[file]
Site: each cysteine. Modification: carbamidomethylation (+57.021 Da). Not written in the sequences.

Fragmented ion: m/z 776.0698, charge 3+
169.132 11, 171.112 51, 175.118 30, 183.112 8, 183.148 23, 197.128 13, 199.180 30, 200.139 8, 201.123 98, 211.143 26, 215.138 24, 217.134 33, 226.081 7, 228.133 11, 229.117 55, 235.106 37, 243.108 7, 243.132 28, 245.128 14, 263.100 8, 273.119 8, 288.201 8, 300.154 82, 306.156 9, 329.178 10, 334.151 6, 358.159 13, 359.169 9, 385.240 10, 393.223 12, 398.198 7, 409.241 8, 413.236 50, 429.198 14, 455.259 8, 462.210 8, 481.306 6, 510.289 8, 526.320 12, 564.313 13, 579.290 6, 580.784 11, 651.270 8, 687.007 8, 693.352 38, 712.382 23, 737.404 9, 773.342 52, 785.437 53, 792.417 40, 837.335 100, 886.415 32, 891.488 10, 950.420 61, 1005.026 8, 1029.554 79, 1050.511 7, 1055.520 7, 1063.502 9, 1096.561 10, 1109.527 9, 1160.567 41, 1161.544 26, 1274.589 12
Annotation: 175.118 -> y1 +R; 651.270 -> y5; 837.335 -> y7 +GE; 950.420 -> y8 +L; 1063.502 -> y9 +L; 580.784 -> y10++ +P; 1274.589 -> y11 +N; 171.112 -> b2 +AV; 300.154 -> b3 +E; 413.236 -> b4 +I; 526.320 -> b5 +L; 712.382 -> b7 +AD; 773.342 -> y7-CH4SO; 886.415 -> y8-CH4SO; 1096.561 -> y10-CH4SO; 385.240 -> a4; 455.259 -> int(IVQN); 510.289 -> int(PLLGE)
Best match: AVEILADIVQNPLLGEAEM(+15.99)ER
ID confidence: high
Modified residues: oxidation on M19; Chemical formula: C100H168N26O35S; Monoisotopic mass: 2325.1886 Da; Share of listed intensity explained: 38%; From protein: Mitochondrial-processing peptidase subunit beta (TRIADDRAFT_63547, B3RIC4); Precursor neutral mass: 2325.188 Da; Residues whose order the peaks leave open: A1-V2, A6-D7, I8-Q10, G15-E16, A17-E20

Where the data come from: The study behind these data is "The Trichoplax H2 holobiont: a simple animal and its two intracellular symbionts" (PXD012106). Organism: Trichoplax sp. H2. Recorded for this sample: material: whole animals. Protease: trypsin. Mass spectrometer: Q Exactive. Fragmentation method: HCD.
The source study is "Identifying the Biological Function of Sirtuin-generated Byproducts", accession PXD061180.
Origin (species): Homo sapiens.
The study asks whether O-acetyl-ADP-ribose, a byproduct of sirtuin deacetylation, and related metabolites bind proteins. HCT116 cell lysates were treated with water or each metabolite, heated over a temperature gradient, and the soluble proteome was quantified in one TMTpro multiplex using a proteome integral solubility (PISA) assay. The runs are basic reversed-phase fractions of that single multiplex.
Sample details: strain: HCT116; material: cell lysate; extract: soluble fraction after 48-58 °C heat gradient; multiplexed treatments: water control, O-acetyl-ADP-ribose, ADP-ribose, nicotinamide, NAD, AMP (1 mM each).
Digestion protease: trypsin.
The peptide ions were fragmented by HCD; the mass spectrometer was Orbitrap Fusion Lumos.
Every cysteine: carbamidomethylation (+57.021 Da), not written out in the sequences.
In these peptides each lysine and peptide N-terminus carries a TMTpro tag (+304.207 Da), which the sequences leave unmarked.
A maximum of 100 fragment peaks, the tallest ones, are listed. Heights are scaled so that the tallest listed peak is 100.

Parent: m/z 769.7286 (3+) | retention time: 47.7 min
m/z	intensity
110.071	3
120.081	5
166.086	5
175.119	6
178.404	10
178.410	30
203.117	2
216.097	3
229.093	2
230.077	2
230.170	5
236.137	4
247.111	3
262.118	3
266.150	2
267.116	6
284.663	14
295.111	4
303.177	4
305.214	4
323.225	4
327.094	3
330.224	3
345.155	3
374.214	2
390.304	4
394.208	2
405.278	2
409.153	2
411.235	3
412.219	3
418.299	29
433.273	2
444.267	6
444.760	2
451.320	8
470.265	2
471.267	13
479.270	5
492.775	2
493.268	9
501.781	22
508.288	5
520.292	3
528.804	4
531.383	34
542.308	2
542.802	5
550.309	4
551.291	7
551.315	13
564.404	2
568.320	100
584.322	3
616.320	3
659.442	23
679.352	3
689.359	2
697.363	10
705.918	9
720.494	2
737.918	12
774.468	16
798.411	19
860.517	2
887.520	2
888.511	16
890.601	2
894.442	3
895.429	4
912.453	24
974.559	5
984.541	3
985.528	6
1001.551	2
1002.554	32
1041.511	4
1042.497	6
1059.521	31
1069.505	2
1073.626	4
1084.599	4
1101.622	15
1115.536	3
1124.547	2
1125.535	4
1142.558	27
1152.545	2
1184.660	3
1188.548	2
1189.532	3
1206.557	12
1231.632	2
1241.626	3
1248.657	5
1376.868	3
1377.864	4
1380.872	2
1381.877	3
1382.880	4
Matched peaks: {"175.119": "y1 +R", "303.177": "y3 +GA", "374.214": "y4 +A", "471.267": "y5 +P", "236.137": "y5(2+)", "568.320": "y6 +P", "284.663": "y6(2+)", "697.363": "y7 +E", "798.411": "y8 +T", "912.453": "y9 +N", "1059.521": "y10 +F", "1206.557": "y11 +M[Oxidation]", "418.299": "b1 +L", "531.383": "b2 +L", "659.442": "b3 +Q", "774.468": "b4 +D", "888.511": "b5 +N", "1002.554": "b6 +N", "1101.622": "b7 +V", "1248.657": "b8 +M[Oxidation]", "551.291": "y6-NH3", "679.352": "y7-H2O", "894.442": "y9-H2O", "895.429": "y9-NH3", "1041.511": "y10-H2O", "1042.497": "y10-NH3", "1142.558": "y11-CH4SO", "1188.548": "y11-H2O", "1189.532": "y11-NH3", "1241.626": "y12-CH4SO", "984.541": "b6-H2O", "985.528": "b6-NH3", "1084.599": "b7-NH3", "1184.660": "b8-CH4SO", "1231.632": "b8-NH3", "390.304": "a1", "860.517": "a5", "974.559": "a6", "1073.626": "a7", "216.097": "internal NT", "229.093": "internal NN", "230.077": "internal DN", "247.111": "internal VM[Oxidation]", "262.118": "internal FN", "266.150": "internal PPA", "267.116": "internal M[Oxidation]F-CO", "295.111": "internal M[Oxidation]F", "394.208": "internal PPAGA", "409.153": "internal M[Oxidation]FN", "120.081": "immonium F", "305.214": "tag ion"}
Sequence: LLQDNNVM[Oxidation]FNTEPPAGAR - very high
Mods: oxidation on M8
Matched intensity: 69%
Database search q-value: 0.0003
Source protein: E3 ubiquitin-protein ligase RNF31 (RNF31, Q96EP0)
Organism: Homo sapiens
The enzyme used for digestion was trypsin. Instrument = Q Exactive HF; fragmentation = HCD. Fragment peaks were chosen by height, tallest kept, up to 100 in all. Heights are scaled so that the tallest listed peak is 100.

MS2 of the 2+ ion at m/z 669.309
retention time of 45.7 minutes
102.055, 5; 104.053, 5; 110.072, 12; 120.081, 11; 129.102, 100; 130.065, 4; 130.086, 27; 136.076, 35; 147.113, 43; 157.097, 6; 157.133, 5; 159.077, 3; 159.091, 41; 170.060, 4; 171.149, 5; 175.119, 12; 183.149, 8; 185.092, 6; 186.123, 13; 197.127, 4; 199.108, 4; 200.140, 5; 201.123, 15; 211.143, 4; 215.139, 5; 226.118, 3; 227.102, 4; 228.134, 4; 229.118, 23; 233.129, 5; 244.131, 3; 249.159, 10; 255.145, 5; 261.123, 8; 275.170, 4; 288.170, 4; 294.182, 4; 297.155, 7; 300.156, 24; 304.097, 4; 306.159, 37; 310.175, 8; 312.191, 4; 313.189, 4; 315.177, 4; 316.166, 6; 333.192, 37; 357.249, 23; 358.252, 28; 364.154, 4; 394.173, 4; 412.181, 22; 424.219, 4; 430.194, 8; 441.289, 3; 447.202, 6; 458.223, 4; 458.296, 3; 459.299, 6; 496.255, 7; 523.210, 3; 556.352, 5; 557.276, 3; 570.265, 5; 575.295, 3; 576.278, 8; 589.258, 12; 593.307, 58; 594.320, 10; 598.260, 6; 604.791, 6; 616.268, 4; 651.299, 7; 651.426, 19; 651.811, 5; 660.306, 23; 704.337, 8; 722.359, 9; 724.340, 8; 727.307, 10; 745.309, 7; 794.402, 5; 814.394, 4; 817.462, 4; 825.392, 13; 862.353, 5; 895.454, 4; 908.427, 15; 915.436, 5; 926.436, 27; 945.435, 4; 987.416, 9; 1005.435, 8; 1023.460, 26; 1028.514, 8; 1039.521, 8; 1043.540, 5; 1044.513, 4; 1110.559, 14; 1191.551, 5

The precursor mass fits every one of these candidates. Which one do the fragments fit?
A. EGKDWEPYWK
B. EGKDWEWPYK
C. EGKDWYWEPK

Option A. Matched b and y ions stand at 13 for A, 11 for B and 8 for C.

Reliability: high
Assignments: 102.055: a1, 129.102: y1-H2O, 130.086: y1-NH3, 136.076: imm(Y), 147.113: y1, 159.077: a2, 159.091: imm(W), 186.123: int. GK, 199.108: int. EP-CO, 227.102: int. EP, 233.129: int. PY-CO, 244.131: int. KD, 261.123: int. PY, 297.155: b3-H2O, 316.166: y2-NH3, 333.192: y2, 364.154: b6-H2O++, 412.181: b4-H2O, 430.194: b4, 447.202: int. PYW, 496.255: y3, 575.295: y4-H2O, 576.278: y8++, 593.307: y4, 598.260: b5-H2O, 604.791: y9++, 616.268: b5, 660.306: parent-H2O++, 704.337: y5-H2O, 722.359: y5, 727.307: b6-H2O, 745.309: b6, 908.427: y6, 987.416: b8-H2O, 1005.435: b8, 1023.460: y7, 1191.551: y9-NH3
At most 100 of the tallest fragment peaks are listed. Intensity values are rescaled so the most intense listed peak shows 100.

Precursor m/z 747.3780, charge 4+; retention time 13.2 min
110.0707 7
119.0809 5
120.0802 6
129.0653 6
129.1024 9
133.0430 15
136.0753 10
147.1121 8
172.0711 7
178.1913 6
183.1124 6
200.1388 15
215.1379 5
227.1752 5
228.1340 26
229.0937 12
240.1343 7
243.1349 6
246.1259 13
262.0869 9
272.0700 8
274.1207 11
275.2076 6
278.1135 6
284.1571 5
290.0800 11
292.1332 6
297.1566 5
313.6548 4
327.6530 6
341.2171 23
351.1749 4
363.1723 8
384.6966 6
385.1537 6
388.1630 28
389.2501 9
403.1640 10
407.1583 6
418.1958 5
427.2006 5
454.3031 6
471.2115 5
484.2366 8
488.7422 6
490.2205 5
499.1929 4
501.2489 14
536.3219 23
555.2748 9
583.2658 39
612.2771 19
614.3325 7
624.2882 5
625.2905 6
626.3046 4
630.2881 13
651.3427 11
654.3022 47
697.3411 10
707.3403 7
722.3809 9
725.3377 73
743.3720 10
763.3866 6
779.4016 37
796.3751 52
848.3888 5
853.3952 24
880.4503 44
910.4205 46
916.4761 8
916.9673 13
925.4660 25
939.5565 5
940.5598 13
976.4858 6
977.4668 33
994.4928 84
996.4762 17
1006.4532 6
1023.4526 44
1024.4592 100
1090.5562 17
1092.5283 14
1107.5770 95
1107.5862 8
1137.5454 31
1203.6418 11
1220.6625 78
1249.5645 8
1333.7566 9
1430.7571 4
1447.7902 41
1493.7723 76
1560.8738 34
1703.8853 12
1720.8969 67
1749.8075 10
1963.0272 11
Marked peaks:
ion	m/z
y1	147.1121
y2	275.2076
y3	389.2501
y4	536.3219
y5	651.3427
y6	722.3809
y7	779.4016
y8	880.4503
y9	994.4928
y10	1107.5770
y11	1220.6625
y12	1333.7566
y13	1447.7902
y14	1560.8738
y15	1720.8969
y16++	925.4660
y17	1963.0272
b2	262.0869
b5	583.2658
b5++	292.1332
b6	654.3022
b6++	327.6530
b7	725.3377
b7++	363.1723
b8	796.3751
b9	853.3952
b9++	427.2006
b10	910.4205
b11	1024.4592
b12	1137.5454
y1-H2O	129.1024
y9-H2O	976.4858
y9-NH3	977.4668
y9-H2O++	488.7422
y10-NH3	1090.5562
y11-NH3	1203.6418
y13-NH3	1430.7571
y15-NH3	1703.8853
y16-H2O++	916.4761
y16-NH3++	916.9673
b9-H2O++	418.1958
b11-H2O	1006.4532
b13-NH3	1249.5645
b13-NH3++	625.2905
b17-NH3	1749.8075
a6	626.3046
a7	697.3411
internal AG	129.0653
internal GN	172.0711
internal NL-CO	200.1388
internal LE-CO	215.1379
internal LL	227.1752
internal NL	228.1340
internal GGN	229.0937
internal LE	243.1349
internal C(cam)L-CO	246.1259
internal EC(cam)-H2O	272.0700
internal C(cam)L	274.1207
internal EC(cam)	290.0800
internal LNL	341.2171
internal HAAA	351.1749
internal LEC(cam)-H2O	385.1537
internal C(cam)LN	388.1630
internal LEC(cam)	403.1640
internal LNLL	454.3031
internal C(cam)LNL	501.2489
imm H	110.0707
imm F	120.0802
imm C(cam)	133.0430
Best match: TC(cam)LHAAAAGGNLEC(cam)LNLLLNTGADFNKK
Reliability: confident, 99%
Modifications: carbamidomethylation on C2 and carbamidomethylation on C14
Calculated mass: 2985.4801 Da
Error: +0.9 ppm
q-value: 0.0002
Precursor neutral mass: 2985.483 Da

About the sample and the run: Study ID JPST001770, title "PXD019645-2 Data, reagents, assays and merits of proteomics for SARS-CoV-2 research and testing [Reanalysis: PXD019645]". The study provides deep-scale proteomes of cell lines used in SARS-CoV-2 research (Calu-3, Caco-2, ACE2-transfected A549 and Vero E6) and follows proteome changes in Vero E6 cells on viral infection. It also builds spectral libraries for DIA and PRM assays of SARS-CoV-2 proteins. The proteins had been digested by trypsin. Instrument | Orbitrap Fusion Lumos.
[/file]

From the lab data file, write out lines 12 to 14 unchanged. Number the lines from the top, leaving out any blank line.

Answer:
Sample details: strain: HCT116; material: cell lysate; extract: soluble fraction after 48-58 °C heat gradient; multiplexed treatments: water control, O-acetyl-ADP-ribose, ADP-ribose, nicotinamide, NAD, AMP (1 mM each).
Digestion protease: trypsin.
The peptide ions were fragmented by HCD; the mass spectrometer was Orbitrap Fusion Lumos.